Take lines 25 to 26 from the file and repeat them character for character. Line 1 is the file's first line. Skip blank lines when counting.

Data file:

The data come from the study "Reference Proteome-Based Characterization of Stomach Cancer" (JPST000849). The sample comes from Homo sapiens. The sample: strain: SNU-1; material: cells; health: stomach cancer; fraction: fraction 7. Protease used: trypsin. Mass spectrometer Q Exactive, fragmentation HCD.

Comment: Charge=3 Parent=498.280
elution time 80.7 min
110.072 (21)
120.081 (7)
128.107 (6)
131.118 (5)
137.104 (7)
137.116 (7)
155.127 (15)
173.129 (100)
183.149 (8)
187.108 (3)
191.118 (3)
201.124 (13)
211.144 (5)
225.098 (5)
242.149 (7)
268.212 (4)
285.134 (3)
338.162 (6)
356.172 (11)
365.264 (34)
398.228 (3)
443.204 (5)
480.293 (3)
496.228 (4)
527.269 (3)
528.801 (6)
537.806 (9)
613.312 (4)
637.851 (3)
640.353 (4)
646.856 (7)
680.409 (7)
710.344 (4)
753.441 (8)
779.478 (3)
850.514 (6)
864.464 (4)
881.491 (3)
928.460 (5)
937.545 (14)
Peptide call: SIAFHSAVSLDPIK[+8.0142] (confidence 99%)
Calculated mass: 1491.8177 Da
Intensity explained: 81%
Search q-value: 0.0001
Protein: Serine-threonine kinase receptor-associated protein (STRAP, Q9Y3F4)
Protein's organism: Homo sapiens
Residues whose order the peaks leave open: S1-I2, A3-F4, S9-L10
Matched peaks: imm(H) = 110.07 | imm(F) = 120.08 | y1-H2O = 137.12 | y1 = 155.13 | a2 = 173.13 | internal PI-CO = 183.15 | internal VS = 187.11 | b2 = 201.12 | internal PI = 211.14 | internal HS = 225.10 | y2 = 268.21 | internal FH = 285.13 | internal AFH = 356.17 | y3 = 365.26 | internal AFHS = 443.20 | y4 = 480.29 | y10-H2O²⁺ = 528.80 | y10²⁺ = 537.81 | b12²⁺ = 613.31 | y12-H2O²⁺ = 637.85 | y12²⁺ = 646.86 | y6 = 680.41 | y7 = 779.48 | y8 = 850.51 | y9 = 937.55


443.204 (5)
480.293 (3)